Speakers at the hearing warned that New Jersey is heading for a serious—and avoidable—shortage of registered nurses that will jeopardize health care for all residents, from children with health problems, to women with high-risk pregnancies, to people in middle age who are beginning to develop preventable diseases, to seniors with multiple chronic conditions or who need palliative, end-of-life care. The “New Jersey Nursing Initiative” will work to ensure that the state will have the nurses it needs to meet the health care demands of all its residents.
The Robert Wood Johnson Foundation focuses on the pressing health and health care issues facing our country. As the nation’s largest philanthropy devoted exclusively to improving the health and health care of all Americans, we work with a diverse group of organizations and individuals to identify solutions and achieve comprehensive, meaningful and timely change. For more than 35 years we’ve brought experience, commitment and a rigorous, balanced approach to the problems that affect the health and health care of those we serve. When it comes to helping Americans lead healthier lives and get the care they need, we expect to make a difference in your lifetime.
The New Jersey Chamber of Commerce is a business advocacy organization based in Trenton. Created in 1911, the State Chamber staff represents its members on a wide range of business and education issues at the State House and in Washington. The organization also links the state’s local and regional chambers on issues of importance through its grassroots legislative network.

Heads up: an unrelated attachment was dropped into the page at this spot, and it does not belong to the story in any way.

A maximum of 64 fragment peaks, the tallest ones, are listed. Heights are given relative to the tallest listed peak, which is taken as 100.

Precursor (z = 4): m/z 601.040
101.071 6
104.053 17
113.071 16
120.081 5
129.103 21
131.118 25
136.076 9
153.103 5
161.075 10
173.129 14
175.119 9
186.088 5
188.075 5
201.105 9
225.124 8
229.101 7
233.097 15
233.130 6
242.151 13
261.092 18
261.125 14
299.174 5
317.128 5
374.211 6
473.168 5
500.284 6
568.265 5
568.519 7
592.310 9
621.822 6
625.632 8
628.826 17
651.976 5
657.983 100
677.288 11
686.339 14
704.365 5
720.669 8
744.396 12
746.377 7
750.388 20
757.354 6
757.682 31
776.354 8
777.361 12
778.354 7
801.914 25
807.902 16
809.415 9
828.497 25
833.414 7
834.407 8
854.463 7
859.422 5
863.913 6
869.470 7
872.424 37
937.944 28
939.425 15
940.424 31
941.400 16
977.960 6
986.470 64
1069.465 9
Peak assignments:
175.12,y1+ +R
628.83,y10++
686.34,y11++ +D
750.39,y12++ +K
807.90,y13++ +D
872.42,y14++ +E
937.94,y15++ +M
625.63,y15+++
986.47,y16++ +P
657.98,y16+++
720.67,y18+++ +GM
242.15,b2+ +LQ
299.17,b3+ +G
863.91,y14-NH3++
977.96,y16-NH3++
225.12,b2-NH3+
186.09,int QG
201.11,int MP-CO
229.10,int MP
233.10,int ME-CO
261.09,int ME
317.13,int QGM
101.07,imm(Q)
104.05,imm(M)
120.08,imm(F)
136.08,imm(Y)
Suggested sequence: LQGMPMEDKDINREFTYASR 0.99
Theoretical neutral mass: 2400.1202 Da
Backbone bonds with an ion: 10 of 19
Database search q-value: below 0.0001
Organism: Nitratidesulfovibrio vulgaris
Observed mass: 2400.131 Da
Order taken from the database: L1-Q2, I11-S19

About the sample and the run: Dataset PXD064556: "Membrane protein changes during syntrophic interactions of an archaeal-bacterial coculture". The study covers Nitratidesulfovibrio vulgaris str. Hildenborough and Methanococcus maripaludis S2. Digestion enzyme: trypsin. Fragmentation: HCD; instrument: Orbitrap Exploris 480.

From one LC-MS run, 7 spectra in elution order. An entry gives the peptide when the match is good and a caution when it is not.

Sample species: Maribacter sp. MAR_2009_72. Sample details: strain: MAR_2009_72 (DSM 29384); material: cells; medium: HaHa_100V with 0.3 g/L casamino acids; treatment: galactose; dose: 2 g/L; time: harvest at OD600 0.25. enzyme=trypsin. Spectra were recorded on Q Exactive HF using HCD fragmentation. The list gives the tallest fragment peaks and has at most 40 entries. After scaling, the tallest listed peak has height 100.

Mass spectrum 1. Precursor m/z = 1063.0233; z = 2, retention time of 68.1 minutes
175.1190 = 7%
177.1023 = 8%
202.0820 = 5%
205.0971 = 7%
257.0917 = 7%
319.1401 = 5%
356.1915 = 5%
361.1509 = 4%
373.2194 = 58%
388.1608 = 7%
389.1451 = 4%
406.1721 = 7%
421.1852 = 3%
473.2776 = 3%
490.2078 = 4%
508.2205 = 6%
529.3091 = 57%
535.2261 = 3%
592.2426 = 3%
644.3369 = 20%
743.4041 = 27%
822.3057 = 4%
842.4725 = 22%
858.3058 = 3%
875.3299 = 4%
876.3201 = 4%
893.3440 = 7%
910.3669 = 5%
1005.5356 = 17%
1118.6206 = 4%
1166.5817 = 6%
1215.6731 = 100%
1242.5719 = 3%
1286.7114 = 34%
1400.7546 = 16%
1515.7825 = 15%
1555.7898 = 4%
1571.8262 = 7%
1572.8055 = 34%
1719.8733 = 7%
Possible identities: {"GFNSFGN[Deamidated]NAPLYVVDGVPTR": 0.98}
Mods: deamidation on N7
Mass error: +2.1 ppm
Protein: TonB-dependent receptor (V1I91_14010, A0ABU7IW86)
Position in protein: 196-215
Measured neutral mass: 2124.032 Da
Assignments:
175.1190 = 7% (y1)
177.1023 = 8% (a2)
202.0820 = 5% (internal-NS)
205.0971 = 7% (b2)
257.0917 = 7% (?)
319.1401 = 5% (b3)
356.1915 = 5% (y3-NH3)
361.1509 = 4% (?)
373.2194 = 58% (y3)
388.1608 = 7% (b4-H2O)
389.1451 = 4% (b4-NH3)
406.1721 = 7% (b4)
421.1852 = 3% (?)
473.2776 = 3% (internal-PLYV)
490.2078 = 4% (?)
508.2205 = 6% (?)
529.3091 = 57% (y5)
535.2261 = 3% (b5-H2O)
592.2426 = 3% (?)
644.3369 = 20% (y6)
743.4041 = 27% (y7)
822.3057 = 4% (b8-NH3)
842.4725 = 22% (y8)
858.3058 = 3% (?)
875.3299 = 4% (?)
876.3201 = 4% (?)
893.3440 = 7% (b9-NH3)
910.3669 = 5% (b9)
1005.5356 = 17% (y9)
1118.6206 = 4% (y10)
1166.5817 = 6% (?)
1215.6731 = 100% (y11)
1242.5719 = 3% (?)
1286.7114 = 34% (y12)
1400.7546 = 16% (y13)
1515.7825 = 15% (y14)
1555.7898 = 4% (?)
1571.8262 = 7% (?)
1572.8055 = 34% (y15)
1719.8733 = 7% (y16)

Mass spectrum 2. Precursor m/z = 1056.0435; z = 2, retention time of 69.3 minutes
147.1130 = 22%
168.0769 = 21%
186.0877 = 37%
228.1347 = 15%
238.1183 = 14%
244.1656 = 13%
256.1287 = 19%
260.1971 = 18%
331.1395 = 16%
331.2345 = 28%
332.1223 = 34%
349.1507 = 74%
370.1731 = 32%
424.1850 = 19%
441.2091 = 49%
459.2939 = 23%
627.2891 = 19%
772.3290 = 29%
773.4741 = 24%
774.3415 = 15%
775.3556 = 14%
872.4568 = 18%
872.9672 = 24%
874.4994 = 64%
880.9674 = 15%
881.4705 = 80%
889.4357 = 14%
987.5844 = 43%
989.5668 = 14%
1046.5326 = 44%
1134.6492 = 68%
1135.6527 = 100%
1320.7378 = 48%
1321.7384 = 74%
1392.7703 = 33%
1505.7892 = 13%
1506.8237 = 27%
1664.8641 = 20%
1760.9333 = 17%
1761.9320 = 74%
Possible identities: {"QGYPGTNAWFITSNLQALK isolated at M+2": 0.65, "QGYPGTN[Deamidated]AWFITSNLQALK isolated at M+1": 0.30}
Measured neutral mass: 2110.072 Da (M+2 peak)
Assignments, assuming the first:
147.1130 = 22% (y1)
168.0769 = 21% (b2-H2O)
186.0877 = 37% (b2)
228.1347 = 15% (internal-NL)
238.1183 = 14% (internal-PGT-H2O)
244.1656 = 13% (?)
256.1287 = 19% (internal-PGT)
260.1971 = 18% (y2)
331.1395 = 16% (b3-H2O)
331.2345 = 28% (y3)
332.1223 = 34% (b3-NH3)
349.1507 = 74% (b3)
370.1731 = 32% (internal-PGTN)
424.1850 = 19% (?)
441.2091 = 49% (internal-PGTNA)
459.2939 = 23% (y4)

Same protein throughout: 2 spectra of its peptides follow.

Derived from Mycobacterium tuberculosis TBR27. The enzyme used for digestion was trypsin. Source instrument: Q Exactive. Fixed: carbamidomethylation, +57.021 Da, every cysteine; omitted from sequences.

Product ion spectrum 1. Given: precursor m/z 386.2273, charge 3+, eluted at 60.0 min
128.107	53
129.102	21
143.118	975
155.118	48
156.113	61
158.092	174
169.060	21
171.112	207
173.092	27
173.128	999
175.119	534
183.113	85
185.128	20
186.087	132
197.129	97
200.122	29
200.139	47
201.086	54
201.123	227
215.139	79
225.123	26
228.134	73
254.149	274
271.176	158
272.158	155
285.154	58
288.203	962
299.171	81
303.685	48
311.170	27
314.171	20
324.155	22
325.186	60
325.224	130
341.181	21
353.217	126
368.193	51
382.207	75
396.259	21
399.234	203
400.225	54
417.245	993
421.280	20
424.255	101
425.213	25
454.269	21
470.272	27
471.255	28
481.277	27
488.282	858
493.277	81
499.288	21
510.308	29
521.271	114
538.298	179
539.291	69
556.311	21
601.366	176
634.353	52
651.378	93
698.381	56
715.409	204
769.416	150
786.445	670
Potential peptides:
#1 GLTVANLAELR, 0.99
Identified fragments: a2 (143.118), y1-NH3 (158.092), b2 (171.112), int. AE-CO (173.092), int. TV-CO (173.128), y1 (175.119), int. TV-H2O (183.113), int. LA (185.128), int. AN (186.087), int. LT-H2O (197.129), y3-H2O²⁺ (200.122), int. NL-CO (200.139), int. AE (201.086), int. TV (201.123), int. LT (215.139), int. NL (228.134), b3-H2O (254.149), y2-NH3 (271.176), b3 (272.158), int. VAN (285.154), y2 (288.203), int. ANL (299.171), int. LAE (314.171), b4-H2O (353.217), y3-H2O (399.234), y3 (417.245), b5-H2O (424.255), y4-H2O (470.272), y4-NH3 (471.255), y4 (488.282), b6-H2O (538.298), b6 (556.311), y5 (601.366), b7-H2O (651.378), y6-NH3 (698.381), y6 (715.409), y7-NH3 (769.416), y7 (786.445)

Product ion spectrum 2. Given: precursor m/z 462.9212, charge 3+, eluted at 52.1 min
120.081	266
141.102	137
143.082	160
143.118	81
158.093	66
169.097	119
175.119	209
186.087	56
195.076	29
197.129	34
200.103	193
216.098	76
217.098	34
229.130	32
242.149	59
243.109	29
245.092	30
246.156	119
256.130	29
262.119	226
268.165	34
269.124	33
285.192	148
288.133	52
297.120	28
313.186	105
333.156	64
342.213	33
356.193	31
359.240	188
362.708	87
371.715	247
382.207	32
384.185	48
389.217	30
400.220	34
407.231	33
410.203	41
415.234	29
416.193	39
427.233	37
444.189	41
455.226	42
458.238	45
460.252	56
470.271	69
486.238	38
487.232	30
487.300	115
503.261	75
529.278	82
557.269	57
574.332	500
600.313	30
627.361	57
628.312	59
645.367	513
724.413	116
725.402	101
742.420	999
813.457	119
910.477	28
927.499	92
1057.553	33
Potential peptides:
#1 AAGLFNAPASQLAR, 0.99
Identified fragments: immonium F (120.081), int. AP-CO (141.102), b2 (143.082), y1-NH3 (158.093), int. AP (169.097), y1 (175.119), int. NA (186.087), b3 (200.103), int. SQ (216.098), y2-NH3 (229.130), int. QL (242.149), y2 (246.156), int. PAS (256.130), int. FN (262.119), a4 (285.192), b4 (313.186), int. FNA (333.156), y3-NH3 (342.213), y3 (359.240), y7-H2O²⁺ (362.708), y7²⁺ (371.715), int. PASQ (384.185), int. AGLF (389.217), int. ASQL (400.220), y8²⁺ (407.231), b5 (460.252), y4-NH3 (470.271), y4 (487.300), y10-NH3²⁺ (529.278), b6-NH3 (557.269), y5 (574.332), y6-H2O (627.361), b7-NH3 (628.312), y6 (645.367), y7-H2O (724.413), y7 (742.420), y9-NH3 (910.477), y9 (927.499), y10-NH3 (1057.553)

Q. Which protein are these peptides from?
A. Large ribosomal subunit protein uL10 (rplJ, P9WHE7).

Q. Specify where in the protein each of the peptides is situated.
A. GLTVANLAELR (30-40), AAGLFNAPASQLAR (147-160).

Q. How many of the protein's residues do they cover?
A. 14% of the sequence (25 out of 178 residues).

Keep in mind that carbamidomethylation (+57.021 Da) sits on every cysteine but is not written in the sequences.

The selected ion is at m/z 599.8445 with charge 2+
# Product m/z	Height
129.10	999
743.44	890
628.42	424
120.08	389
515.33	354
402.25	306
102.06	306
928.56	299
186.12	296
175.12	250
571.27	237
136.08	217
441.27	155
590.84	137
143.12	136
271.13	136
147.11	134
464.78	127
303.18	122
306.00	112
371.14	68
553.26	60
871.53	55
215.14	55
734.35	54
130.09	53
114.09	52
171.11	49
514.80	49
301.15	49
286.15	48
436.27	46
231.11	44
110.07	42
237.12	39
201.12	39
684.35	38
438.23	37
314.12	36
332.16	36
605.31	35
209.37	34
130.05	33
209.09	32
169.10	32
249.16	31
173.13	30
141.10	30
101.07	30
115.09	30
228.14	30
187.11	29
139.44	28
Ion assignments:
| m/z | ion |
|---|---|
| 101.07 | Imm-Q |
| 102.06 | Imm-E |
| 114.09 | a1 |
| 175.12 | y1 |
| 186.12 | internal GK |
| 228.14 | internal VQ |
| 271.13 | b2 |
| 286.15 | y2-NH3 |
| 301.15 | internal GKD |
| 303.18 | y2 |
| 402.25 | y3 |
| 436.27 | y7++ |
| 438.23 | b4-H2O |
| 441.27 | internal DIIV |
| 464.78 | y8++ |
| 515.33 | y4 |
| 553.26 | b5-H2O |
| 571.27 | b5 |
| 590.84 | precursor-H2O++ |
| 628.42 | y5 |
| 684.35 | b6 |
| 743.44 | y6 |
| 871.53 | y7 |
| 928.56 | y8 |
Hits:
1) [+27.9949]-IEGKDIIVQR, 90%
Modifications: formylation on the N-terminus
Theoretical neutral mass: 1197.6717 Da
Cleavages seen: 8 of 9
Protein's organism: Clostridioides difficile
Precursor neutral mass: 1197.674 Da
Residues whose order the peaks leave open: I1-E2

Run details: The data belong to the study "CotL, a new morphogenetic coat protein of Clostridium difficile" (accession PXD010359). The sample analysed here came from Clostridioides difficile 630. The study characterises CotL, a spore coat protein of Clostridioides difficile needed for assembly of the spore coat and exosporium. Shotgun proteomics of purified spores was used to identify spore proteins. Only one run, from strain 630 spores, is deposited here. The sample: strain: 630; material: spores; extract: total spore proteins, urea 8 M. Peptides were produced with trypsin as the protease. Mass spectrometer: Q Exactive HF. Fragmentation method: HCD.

RWJF examines the types of competitive foods - foods and beverages schools offer outside of meal programs - available in our nation's school...
Recent studies have demonstrated a connection between low-socioeconomic status and poor health in children. This study builds upon previous ...
This study examined the impact that race has on the prevalence of self-reported diabetes for Hispanic and non-Hispanic people. Data from the...
In this article, the authors consider the social, structural and symbolic effects of the recent and rapid spread of legal gambling in the Un...
Immigrants and their children are one of the fastest growing components of the U.S. population. One in five Americans under the age of 18 is...
Most studies investigating links between social capital and health have relied on work by Robert Putnam who conceptualized social capital as...
The present article considered cardiovascular patients' adherence to physicians' medication recommendations. Nonadherence was defined as fol...
This study examined the prevalence of attention-deficit/hyperactivity disorder (ADHD) among children in the United States. Also of interest ...
The current article explored risk factors for iron deficiency for toddlers in the United States with a focus on Hispanic toddlers. Data from...
The research presented in this article compared the density and concentration of pro-tobacco media messages in African-American and White ma...
This article describes efforts to use information on influenza burden and vaccine efficacy to estimate how influenza vaccine recommendations...